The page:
Fiction 2009 / Issues / Spring 2009 / Volume 39

Four Daily Do’s — Richard Lee Zuras

It starts like this: a man, thirty-two, a woman, thirty-one. Youngest kids in their families. Three of their four parents alive. His father recently dead. A slow, quiet hospital coma. Then: a long, hot cross-country trip in a Jeep with no air-conditioning. Conception in her parent’s house. Everyone’s first grandchild. Newspapers, journals and magazines will be purchased, read, copied, clipped, and sent to the couple. The clippings will litter the house like table scraps.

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They arrive home. There are two stripes on the stick. The young couple begins to call one another mom and dad. At first he winces. At first she smiles. Phone calls are made. They are congratulated. For having sex, he reasons. Is it possible to be chastised in this situation? The scissors are retrieved from utility drawers. They are sharpened. Stamps and envelopes are stocked. Mail arrives daily. Some articles are read. some are scanned, left on end-tables and sideboards. Many catch the late summer breezes and follow the uncharted path of flowing air.

The Four Daily Do’s

1. Walk at least 15 to 20 minutes each day in a cool, shaded area, or indoors where it’s air-conditioned

2. Drink eight to ten glasses of liquid, such as water, juice, milk, and other fluids without caffeine, carbonation, or artificial coloring

3. Rest on your side for at least an hour in the morning and in the evening, and sleep on your side.

4. Eat five or six small meals throughout the day.

Giddiness takes over. Is giddiness a disease? The couple strolls through the baby aisles in the local department stores. “I’ve never done this before,” he says. “You’ve never looked at baby clothes before?” she says. “No.” Was he allowed to look at baby clothes before? The other fathers stand around a sixty-five inch rear projection television, one section over, as if it were a Rodin. Or a Boticelli. Or a baby? The price tags are invisible to her. “This is cute,” she says. Isn’t it all cute? “This is expensive,” he says. He flicks the price tags over one by one. Thirty-two-fifty. Twenty-seven even. Eighteen-ninety-nine. Fifty dollars. Flick. Flick. Flick. Flick. She places items over her shoulders. How do you try them on? He pulls out his wallet. Thumbs out his charge card. She pays the bills. He studies at the university. Isn’t she brave? He’ll take care of the baby while she works eight-to-five. Is he brave too? Isn’t everyone in the baby aisle brave?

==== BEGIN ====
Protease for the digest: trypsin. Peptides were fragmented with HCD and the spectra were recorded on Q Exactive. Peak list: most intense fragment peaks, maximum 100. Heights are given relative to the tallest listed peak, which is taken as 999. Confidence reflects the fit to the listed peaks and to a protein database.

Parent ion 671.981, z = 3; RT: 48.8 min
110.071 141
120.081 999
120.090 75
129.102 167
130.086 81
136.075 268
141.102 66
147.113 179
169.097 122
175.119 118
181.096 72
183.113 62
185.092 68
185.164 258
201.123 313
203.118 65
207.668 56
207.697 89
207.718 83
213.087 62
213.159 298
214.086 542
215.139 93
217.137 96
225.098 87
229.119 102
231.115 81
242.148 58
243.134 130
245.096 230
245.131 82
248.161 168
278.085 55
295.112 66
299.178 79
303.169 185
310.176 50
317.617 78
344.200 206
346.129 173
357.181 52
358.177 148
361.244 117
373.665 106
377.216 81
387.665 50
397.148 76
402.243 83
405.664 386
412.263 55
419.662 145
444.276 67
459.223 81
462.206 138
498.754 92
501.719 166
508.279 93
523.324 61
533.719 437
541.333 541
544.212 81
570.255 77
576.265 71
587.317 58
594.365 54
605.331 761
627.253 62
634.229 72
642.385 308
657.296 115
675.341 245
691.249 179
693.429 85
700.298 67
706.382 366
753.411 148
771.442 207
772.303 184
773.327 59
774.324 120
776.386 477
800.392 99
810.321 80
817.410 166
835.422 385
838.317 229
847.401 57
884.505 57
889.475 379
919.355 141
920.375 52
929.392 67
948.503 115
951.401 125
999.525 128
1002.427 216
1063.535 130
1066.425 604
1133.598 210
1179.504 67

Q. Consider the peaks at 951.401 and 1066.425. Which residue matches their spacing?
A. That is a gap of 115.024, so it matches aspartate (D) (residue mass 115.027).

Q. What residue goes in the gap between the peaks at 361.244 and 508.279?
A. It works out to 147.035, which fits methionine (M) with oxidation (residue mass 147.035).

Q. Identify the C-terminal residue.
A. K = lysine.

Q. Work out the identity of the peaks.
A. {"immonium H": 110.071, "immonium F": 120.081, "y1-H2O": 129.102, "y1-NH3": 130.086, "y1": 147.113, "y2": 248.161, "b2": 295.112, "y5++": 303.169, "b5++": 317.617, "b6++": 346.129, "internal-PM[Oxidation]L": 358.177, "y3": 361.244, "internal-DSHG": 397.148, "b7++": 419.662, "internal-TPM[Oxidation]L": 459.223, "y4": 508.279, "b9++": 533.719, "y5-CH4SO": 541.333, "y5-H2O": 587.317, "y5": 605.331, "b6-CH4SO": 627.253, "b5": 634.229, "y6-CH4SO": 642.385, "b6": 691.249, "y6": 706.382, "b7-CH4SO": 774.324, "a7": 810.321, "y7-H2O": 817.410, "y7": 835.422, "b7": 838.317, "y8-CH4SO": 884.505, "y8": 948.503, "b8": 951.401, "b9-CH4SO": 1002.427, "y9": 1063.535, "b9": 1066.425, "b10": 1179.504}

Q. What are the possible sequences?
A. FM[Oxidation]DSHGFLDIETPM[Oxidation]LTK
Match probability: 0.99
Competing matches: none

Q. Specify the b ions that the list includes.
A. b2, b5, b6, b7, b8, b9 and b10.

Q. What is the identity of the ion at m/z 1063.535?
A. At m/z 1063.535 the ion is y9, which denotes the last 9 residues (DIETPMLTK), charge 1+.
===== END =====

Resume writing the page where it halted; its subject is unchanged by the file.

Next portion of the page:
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Her breasts begin to swell. His urges swell in response. Her mind wanders. How could it not. “Your hair is thickening,” he says. “I hope it doesn’t fall out after,” she says. They need an OB/GYN. she has always gone to a nurse practitioner. They scan bios off the hospital’s website. “She’s just out of med school though,” he says. “All the women doctors are,” she says. “But I want a female doctor. Does everyone view a doctor’s office as a public restroom? Same sex only? They pick one. An older woman with other degrees as well.

“There is some blood in my underwear,” she says. The doctor says, “No sex.” “What about exercise?” she says. “That’s fine,” the doctor says.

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The couple ceases to have sex. The bleeding continues. He goes to the university library, the public library. They research on the internet. She phones her doctor’s nurse. “No exercise,” the nurse says. “Le’ts try bedrest,” he says. “Today’s Friday. Bedrest for two and a half days,” he says. Bedrest? Is this something to be concerned about? Can bedrest be anything but? “Probably implantation bleeding,” he says. “After all these weeks?” she says. “It’s just lingering,” he says. She’s always been prone to bruises. Why not bleeding. She trusts him and rests. She knows he’s reading everything. When his father was dying he spent hours every day in the hospital’s health library. “Wouldn’t everyone,” he said. His mother said he was like a sponge with information. “How could you not be under those conditions,” he said. Most people aren’t. His mother for instance. He’d draw up charts and define everything for her. He tried to explain to her that his father couldn’t live. Too many complications. She couldn’t absorb the information. How could she? It was her husband that was dying. It was only his father after all. “I’ve gone through that already,” she said. “That was nothing compared to all this.” She couldn’t make him understand. How could she? “His organs are going to fail one by one,” he said. She held her husband’s hand and spoke to him. Seven a.m. to ten p.m. every last day. His hands grew to twice their size. “Edema,” he said. “Pitting edema.”